During the past decade, increasing numbers of minimally invasive treatments for managing male lower urinary tract symptoms caused by urinary tract obstruction have been positioned. On one hand, transurethral needle ablation and transurethral microwave thermotherapy bridge the gap between medical management and surgery, while on the other hand, outcomes of holmium laser enucleation of the prostate and Greenlight laser equal outcomes following transurethral resection of the prostate (TURP). With the introduction of the bipolar technology, however, TURP has reinforced its position. PMID:18761203

  9. Virulence factors in Escherichia coli urinary tract infection.

    OpenAIRE

    Johnson, J. R.

    1991-01-01

    Uropathogenic strains of Escherichia coli are characterized by the expression of distinctive bacterial properties, products, or structures referred to as virulence factors because they help the organism overcome host defenses and colonize or invade the urinary tract. Virulence factors of recognized importance in the pathogenesis of urinary tract infection (UTI) include adhesins (P fimbriae, certain other mannose-resistant adhesins, and type 1 fimbriae), the aerobactin system, hemolysin, K cap...

  10. Diagnostic Value of Urinary Sodium, Chloride, Urea, and Flow

    OpenAIRE

    Schrier, Robert W.

    2011-01-01

    Up to 30% of hospitalized critically ill patients may have a rise in serum creatinine concentration. In addition to history and physical examination, there is diagnostic value in assessing urinary electrolytes, solute excretion, and urine flow in these patients. The correct interpretation of these urinary parameters can avoid unnecessary volume overload and mechanical ventilation, risk factors for increased mortality in patients with rising serum creatinine. The present article also discusses...

  11. The Effects of Oxidative Stress in Urinary Tract Infection

    OpenAIRE

    Metin Kilinc; Mustafa Gul; Amp Nar Ciragil, P.; Ergul Belge Kurutas

    2005-01-01

    We aimed to determine the effects of oxidative stress in urinary tract infection (UTI). One hundred sixty-four urine samples obtained from patients with the prediagnosis of acute UTI admitted to the Faculty of Medicine, Kahramanmaras Sutcu Imam University, were included in this study. Urine cultures were performed according to standard techniques. Urinary isolates were identified by using API ID 32E. The catalase and superoxide dismutase activity and the lipid peroxida...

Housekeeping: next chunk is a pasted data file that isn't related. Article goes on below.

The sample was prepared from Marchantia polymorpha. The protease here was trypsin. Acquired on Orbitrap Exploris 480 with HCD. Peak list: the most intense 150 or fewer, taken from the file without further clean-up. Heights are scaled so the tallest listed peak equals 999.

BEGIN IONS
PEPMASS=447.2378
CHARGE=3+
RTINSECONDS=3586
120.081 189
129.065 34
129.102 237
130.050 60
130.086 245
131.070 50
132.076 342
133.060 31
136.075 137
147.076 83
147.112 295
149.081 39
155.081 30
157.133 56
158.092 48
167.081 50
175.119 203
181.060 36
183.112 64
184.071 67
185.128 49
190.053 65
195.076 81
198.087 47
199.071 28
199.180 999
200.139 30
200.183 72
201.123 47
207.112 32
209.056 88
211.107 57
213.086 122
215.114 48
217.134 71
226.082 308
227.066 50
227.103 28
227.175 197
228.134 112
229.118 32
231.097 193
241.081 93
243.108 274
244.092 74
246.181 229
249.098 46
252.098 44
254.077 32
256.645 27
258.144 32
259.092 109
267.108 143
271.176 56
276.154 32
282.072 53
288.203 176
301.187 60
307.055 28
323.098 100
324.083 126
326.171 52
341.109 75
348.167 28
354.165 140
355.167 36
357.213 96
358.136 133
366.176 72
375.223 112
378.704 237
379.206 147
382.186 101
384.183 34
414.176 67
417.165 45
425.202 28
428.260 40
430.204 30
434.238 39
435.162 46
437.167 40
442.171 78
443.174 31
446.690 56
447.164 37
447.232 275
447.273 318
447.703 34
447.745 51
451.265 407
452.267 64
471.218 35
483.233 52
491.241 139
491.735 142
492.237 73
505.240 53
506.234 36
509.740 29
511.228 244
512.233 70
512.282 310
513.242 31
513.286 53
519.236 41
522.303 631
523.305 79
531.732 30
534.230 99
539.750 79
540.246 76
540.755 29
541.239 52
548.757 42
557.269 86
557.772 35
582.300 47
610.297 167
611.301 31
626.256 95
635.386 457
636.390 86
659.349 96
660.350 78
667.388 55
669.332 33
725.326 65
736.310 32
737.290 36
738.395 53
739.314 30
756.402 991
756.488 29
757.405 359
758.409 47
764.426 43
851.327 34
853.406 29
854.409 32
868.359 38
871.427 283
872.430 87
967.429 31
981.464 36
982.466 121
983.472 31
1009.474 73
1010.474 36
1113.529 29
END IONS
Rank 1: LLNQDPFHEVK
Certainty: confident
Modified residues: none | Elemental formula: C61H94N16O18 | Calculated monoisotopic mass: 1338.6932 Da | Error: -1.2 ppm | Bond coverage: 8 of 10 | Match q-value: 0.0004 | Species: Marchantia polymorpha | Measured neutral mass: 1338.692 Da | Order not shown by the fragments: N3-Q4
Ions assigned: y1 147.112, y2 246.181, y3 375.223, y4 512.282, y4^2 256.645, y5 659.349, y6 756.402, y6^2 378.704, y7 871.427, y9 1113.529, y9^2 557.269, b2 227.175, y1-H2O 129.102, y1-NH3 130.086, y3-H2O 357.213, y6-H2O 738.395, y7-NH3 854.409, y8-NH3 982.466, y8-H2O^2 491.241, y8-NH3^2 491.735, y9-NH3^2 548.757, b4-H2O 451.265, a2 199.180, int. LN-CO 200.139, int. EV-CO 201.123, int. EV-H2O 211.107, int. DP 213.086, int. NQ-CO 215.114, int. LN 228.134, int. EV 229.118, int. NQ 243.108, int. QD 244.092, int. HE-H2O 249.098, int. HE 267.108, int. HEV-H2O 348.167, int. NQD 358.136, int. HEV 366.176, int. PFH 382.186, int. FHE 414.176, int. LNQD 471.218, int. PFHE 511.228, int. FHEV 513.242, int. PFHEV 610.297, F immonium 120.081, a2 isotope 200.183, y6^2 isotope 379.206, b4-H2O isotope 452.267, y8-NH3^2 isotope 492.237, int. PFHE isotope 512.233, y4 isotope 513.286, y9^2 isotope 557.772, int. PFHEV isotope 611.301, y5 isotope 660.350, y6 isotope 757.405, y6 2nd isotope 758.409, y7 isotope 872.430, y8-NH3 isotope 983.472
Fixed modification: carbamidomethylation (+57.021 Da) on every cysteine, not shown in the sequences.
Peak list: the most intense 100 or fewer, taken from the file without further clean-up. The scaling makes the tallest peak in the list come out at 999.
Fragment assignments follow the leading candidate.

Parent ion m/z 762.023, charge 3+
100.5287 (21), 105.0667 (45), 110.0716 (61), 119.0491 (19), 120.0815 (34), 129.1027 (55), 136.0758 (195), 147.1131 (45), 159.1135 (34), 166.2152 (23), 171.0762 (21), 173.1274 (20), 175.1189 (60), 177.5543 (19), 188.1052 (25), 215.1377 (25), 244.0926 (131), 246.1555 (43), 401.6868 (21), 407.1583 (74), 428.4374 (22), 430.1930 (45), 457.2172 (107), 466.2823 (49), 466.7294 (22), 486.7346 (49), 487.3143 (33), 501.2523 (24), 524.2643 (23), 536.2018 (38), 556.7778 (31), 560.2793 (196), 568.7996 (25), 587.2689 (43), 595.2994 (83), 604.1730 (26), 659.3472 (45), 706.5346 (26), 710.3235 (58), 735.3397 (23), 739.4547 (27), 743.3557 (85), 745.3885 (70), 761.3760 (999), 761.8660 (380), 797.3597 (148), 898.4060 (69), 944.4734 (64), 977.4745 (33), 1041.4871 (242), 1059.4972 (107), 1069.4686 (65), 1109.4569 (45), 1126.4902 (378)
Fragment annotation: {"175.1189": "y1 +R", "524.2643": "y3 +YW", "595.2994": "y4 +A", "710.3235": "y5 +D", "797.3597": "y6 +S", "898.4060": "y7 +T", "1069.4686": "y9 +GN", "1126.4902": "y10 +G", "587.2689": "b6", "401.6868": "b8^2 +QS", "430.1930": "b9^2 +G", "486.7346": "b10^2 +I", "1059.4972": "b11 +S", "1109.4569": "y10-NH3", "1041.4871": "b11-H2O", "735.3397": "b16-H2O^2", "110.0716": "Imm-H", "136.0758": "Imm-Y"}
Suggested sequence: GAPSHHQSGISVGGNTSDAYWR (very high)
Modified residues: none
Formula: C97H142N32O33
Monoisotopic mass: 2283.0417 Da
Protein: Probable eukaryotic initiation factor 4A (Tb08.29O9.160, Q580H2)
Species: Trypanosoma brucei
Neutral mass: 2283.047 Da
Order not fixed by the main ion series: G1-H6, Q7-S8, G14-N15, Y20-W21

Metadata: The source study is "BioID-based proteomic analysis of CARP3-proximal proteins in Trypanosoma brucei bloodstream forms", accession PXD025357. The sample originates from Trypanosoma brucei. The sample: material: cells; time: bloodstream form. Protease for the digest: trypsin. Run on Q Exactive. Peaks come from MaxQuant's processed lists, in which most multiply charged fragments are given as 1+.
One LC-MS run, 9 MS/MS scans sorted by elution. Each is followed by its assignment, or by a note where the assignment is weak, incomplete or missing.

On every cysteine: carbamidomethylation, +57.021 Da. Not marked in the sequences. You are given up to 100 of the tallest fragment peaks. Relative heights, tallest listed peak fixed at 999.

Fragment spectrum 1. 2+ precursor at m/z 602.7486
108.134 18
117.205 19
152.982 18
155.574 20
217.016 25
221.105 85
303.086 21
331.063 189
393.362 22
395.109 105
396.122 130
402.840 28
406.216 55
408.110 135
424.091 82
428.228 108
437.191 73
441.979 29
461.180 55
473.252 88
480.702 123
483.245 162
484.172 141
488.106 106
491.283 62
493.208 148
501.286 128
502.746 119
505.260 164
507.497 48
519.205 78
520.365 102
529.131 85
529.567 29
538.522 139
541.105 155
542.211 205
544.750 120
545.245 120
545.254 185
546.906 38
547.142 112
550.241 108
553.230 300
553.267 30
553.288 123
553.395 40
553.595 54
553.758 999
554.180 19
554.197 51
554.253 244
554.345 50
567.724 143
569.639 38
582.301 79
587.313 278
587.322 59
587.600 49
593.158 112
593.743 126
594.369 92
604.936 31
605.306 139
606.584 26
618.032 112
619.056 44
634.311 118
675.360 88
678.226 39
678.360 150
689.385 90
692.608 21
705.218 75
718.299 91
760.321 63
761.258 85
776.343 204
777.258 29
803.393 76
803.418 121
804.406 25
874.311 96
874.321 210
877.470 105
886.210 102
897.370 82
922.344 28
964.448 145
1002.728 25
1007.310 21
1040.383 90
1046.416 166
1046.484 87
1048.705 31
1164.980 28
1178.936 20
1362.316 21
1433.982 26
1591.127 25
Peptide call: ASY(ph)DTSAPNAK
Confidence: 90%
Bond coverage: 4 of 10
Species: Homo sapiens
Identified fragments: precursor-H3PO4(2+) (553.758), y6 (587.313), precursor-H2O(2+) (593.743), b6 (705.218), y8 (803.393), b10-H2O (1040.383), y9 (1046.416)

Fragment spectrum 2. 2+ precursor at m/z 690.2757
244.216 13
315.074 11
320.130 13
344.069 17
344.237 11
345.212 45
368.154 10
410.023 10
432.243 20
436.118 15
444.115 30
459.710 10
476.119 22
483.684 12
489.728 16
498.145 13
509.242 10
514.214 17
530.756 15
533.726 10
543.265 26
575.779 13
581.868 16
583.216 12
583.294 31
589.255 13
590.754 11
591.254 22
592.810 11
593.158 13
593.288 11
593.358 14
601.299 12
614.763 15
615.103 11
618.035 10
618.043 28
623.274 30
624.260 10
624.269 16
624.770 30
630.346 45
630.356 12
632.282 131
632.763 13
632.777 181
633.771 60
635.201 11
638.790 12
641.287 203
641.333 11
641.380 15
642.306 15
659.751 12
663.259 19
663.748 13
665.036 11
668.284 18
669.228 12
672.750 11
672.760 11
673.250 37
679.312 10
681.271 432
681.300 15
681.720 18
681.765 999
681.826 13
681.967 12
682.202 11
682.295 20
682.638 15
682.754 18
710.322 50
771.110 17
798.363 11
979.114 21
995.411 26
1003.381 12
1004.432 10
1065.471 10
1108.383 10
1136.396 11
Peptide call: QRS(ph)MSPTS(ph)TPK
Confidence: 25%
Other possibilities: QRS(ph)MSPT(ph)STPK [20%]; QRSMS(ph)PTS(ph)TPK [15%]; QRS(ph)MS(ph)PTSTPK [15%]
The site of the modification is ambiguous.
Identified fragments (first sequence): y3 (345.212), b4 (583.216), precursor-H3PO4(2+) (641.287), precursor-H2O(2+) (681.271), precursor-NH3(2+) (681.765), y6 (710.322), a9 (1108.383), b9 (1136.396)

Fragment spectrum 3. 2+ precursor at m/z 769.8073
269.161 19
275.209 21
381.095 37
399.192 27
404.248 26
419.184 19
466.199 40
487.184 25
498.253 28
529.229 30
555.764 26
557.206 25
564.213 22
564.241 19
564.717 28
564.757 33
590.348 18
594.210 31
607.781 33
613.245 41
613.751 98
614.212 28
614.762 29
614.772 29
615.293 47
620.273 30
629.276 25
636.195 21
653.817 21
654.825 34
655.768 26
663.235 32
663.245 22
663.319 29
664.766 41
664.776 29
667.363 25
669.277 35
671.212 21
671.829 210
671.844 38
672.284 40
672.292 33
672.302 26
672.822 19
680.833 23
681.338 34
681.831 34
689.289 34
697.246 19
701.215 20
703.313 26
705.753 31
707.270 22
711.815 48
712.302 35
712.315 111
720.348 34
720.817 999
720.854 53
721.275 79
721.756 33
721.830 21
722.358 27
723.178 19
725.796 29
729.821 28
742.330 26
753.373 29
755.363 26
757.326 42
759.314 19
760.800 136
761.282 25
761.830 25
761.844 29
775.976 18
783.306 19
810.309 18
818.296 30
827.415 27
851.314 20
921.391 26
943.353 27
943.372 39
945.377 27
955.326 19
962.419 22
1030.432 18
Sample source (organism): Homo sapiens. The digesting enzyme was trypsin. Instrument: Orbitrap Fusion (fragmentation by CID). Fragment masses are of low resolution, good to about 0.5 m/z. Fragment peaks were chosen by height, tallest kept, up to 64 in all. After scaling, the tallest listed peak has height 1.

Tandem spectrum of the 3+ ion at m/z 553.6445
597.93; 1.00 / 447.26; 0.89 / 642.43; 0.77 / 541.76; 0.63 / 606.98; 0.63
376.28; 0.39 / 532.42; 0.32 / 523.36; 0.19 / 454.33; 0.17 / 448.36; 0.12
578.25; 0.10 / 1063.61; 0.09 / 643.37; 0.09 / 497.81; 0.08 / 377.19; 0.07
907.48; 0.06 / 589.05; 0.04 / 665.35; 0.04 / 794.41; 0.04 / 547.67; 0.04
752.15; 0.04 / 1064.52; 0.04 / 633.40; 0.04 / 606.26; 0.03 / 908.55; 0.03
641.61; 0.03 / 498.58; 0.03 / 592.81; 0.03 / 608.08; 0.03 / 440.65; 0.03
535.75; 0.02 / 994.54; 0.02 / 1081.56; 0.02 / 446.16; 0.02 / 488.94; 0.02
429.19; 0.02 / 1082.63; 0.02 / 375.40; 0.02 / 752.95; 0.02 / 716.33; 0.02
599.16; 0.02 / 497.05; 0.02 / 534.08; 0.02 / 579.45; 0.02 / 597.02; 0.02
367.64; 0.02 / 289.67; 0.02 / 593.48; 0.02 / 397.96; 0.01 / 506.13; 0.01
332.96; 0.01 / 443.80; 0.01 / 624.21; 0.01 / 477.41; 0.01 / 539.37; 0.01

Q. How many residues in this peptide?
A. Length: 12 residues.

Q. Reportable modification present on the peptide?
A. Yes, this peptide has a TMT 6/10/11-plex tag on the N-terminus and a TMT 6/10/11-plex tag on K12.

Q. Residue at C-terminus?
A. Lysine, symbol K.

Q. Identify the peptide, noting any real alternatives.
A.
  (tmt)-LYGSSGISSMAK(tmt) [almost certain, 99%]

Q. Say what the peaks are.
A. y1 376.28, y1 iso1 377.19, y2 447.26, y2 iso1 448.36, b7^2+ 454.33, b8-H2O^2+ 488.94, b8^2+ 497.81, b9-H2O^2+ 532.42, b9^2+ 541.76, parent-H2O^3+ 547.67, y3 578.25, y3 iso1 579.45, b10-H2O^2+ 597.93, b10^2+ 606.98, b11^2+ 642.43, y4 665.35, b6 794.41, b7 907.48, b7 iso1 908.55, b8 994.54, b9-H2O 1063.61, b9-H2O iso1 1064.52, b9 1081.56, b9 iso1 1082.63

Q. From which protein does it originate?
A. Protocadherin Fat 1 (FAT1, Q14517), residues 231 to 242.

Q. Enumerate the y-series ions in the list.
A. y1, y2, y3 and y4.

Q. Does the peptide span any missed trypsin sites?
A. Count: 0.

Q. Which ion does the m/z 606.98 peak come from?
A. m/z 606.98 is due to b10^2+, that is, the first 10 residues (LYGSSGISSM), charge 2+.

12. Investigation of Urinary Tract Infection in Neonates with Hyperbilirubinemia

    OpenAIRE

    Zia Eslami; Mohammad Hasan Sheikhha

    2007-01-01

    This study was performed on 100 jaundiced neonates as cases and on 100 neonates without hyperbilirubinemia as controls to investigate the incidence of UTI in neonates with hyperbilirubinemia. Medical history, physical examinations and laboratory tests were done on all cases and data was analyzed by SPSS software. The urinary analysis and culture (U/A, U/C) were performed on the urinary samples which were collected by bladder catheterization under sterile condition. Of the total of 100 jaundic...

  13. Prospective study of urinary tract infection surveillance after kidney transplantation

    OpenAIRE

    Rivera-Sanchez Roberto; Delgado-Ochoa Dolores; Flores-Paz Rocio R; García-Jiménez Elvia E; Espinosa-Hernández Ramon; Bazan-Borges Andres A; Arriaga-Alba Myriam

    2010-01-01

    Abstract Background Urinary tract infection (UTI) remains one of the main complications after kidney transplantation and it has serious consequences. Methods Fifty-two patients with kidney transplantation were evaluated for UTI at 3-145 days (mean 40.0 days) after surgery.. Forty-two received a graft from a live donor and 10 from a deceased donor. There were 22 female and 30 male patients, aged 11-47 years. Microscopic examinations, leukocyte esterase stick, and urinary culture were performed...

  14. Identification of Urinary Peptide Biomarkers Associated with Rheumatoid Arthritis

    OpenAIRE

    Stalmach, Angelique; Johnsson, Hanna; Mcinnes, Iain B.; Husi, Holger; Klein, Julie; Dakna, Mohammed; Mullen, William; Mischak, Harald; Porter, Duncan

    2014-01-01

    Early diagnosis and treatment of rheumatoid arthritis are associated with improved outcomes but current diagnostic tools such as rheumatoid factor or anti-citrullinated protein antibodies have shown limited sensitivity. In this pilot study we set out to establish a panel of urinary biomarkers associated with rheumatoid arthritis using capillary electrophoresis coupled to mass spectrometry. We compared the urinary proteome of 33 participants of the Scottish Early Rheumatoid Arthritis inception...

  15. Imagery of the lower urinary system and the prostate

    International Nuclear Information System (INIS)